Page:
Frances O’Beirne, the young heroine of The Commandant (1975), offers a key to the genius of Jessica Anderson: ‘I am made up of hundreds of persons, and I never know which will come out.’ Open Anderson’s eight published works of fiction and you’ll be presented with different worlds, all-encompassing, entirely absorbing, real.
Nora Porteous, the narrator of Tirra Lirra by the River (1978), Anderson’s most popular novel, though not her finest – because The Commandant is that – adds clarification: ‘We were all great story-tellers.’ The happiness a consummate novelist bestows upon a reader – the feeling that under no circumstances can you bear not to know what happens next, nor can you bear to come to end of the tale – this was Jessica Anderson’s great narrative gift.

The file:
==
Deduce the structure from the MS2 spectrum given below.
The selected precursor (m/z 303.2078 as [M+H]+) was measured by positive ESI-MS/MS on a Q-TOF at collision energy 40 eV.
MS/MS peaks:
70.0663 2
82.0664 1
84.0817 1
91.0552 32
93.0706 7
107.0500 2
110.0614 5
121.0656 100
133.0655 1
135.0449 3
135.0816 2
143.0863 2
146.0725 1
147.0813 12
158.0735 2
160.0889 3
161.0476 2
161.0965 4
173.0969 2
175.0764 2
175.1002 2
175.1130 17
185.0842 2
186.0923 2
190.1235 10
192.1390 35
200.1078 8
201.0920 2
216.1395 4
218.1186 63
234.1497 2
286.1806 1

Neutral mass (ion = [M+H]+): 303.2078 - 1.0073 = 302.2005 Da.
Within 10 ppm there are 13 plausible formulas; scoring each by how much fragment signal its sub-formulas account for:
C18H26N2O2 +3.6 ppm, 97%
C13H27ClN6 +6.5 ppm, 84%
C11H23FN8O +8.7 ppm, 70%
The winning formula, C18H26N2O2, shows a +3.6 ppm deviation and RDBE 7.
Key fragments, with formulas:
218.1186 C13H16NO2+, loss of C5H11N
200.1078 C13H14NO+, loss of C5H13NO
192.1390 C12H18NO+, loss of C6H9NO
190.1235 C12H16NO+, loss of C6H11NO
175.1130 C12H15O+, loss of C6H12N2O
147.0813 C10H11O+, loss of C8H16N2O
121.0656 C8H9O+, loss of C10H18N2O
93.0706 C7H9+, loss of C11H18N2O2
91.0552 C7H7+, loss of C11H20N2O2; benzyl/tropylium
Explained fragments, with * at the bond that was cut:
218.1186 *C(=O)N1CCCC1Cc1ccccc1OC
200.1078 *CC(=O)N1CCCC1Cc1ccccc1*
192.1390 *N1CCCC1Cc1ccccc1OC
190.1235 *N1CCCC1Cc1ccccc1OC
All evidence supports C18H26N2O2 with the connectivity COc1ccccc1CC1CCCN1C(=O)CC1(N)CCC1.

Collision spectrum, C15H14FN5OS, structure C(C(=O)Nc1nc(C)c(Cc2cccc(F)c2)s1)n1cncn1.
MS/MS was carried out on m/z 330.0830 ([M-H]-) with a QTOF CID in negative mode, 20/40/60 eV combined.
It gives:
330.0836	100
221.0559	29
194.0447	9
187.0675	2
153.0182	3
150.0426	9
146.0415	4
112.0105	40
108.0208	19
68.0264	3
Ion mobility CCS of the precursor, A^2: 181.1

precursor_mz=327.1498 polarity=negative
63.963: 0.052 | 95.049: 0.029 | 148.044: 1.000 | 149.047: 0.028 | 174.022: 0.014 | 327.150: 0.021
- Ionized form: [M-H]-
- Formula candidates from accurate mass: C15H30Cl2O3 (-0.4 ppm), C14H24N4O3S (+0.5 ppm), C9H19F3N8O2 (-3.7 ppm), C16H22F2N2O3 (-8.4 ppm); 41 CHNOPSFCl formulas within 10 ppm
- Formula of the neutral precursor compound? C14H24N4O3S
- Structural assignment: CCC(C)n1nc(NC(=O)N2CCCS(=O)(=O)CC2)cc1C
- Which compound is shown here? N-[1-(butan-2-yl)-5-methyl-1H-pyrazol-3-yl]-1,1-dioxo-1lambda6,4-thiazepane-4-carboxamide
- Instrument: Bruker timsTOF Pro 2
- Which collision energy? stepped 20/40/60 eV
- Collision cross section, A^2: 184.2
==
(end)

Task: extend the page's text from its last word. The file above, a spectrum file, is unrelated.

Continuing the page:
She possessed many others: a precise command of the ironic and descriptive word and an observant eye that contemplated human inadequacies in the manner of a knowing yet sympathetic bird. Observing and listening gave her a formidable grasp of dialogue and the human comedy inherent therein. To all this she added a prose of simplicity and elegance, capable, as it is in The Commandant, of great lyrical beauty. For all these reasons Jessica Anderson was a most astute chronicler of the Australia of her time.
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